1. This is an open Rule which was granted at the instance of the accused who bad been convicted of an offence under Section 457 of the Indian Penal Code. Two points were urged before us on behalf of the petitioner. First, it is said that the conviction cannot stand having regard to the frame of the charge. The charge was in this form. That the accused on a certain date ' committed house-breaking by night by entering into the hut of Purna Pal through a window and quitting the same through the eastern door between the hours of sunset and sunrise in order to the Committing of adultery with Purna Pal's wife or any other offence punishable with imprisonment '...and it is stated that having regard to these words ' or any other offence punishable with imprisonment' the charge is vague and bad and that the accused has been prejudiced thereby. There is no doubt that the charge in this form ' or any other offence punishable with imprisonment' is an improper form in which to frame a charge for it is elementary that the accused should know the specific offence with which he is charged. But he was charged with a specific offence of house-breaking by night in order to commit adultery with Purna Pal's wife and no other evidence was laid by the prosecution except with regard to this charge.
2. Under the circumstances, therefore, we think that the defect in the charge is cured by the provisions of Section 537 of the Code of Criminal Procedure. The first point, therefore, fails.
3. Secondly, it is urged that the conviction cannot stand because there is no evidence that the lady's husband did not consent to or connive at the act and it is said that having regard to the provisions of Section 497 of the Indian Penal Code, no conviction under 457 can follow unless there is evidence that the husband did not consent or connive if the charge under Section 457 is one of house trespass with intent to commit adultery. As against this it is urged that the real offence under Section 457 is the committing of lurking house trespass but having regard to the provisions of Section 441. of the Indian Penal Code we think this is not so.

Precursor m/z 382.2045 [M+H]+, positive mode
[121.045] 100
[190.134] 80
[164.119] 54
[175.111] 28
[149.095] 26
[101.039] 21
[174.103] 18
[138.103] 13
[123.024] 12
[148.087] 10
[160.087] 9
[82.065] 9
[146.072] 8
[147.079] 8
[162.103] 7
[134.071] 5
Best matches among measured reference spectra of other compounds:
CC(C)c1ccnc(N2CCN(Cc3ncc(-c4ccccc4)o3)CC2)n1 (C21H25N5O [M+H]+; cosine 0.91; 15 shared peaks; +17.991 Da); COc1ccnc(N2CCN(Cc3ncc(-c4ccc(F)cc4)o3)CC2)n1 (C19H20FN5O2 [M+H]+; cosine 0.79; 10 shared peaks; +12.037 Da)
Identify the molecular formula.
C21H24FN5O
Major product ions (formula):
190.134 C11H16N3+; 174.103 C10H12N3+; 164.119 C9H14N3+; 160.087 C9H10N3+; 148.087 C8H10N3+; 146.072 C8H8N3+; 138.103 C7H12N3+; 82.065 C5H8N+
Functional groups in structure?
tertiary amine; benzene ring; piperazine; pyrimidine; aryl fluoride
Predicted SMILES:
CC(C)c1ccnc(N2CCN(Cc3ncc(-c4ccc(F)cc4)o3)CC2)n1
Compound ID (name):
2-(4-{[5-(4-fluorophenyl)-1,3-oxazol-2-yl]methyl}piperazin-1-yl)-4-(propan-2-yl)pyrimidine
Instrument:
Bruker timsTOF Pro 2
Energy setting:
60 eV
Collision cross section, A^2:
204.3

4. Accordingly, it seems to us, that the Court has got to be satisfied before convicting a person of offence under Section 457 when the offence charged is of house trespass with intent to commit adultery that there is no consent or connivance by the husband. The husband was not in this case the complainant as he was absent at the time of the commission of the alleged offence and the actual complaint was lodged by a constable to whom the complaint had been made. The husband, however, was examined in the course of the trial as a Court witness and he answered one question put to him by the Court in these terms: 'I want redress for the wrong done to me and to my wife: 'Moreover, it does appear that the entry of the accused into the house was a forcible entry and not through an open door or window as was suggested by the defence. In the circumstances we think that there is evidence on the record that the husband did not consent or connive at the attempt of the accused to commit adultery on his wife. We do not think that it is necessary that the husband should have been specifically asked whether he actually consented or connived at the accused's attempt to commit adultery if there is otherwise evidence on the record that there is no such consent or connivance.
5. In the circumstances, the Rule is discharged.
6. The petitioner must surrender to his bail-bond and serve out the rest of the sentence.